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In the spring of 2004, Robert Alexander took some time to talk with us
about some of his favorite books, authors, and interests.
was the book that most influenced your life or your career as a writer --
The book that had the most impact on my writing career was, I'm sure, John
LeCarré's The Spy Who Came in From the Cold. Not only does it convey a
remarkable idea with an economy of words, it's a vivid lesson in the
elements of any great book -- tension, pace, and plot. More precisely, from
it I learned that to write a book you not only have to have an original
idea, but also a compelling plot to propel that idea. When those two are
combined with equal force, you get a great book.
What are your favorite books, and what makes them special to you?
The Secret Life of Bees by Sue Monk Kidd is my favorite book in the last
five years. Not only did I love the atmosphere and the setting, I loved the
depth of humanity that emanated from every page as well as from the story
Middlesex by Jeffrey Eugenides is my favorite book in the last year. I mean,
how did that guy do it? It's so twisted and so wonderful. How could he write
a book about family incest and make it so compassionate, so sympathetic, and
even so entertaining? What a talented writer... if I'd attempted something
like that it would have been a real clunker.
By far and away Nicholas and Alexandra by Robert Massie had the biggest
impact on the course of my life because it set me on a track of all things
Russian. Soon thereafter I started studying Russian, which led to my
studying at Leningrad State University. That paved the way for my working
for the US government in the USSR. And it was while I was working in the
USSR that I was followed by the KGB, which gave me the idea for my first
published book. Because of that, I've often said that I owe my writing
career to the KGB. In truth, though it doesn't have such a zippy ring, I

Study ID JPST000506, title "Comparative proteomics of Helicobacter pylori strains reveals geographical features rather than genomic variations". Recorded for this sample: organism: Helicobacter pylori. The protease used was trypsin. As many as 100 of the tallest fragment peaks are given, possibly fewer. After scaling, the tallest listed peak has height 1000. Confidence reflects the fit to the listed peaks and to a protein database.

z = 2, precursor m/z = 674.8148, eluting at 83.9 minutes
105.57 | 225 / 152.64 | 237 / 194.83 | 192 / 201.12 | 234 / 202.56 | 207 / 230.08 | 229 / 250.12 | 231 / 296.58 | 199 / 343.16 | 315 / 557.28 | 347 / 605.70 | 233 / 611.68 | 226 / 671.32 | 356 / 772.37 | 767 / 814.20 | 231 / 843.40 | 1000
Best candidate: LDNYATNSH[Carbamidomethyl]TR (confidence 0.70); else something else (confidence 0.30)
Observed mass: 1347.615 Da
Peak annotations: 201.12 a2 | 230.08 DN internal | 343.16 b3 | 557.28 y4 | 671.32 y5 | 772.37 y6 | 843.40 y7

suppose I owe my writing career to Robert Massie.
What probably put me more at peace than any other book was Janet Woititz's
Adult Children of Alcoholics. How come I didn't know any of this stuff when
I was a kid? How come the world didn't?
Back to Russia... I'm crazy about Edvard Radzinksky's book, The Last Tsar.
Not only did he bring together so many bits of information on the Romanovs,
he did it in such a Russian manner. And that's important because I think we
make a tremendous mistake in trying to understand Russia in a Western sense,
when in fact it's as much, if not more, Eastern.
And still in Russia... I love Ayn Rand's We The Living, which she said was
as close as she would ever write to an autobiography. It's tremendously
evocative of the chaos of the Russian Revolution. And in fact I like this
the best of all Rand's books because it's the least didactic. In other
words, the story delivers the point, rather than being hit over the head as
the reader is in some of her later works.
Anne Rice's Cry to Heaven is another book that I still carry with me. Set
during the time of Vivaldi and the castrati in Venice, it spins a
mesmerizing tale -- very evocative of the beauty and cruelty of life.
As for crime novels, I love the work of Michael Connelly, Ellen Hart, and I
particularly enjoyed Val McDermid's A Place of Execution. Books by these
authors always keep me engaged, curious, and, most important in the
mystery/thriller field, entertained.
Yikes, what else? Everything written by Hemingway, especially For Whom the
Bell Tolls. Steinbeck, too, of course; particularly The Grapes of Wrath.
Anna Karenina by Tolstoy.
Simply, I've always felt that for a book to work, it has to resonate for the
reader, it has to strike some familiar cord and perhaps, hopefully, shed a
light of understanding on the human condition. Either that, or it's just got
to help you escape, take you on a ride. And all of the above books have done
either or, in some cases, both for me.
What are some of your favorite films, and what makes them unforgettable
Oh, I'm terrible at this name stuff. I loved American Beauty because it
so deftly portrays the layers of truths that people keep. And I love epics
like Dr. Zhivago or, more recently, Indochine -- from them I took a better
scope of the human condition. Best in Show made me laugh and laugh and